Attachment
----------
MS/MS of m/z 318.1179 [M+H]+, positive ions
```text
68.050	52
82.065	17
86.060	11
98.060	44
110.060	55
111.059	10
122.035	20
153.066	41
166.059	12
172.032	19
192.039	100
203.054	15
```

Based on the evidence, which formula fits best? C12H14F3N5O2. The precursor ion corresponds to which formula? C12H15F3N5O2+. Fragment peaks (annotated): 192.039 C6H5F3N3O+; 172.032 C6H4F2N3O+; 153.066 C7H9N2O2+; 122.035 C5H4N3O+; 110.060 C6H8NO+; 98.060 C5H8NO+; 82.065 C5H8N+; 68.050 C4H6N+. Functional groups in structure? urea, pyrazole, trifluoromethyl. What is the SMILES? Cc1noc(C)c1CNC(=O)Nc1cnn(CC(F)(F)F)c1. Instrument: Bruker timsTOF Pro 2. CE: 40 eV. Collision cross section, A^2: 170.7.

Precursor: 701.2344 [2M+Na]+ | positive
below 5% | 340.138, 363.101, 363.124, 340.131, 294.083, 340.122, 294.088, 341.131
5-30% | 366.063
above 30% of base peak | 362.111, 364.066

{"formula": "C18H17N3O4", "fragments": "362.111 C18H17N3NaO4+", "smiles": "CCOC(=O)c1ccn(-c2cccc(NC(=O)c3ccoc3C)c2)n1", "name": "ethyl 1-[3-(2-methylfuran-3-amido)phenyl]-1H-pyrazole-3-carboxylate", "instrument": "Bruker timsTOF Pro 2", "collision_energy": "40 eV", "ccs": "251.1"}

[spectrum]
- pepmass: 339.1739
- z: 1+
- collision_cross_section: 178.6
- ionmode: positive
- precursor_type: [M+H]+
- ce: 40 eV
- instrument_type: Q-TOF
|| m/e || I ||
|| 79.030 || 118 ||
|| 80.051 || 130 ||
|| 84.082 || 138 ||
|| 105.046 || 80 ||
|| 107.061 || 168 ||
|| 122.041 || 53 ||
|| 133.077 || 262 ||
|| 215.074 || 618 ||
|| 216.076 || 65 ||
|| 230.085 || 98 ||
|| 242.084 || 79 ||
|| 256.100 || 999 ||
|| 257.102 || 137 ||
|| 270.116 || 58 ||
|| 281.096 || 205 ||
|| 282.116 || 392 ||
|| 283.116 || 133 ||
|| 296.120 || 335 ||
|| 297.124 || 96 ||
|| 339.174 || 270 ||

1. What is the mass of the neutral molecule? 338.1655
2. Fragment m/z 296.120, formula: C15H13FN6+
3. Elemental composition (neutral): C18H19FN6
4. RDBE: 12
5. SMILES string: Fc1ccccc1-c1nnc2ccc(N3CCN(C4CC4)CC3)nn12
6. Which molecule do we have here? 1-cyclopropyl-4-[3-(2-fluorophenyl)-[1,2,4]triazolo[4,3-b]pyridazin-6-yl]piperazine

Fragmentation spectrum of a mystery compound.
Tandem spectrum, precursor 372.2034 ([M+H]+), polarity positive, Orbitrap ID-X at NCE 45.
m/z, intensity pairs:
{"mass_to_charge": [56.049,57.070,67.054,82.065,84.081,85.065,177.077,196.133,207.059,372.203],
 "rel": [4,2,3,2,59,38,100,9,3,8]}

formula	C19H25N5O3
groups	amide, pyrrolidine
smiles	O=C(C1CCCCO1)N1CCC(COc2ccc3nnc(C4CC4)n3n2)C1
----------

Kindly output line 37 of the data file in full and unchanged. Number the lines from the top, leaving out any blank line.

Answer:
|| 133.077 || 262 ||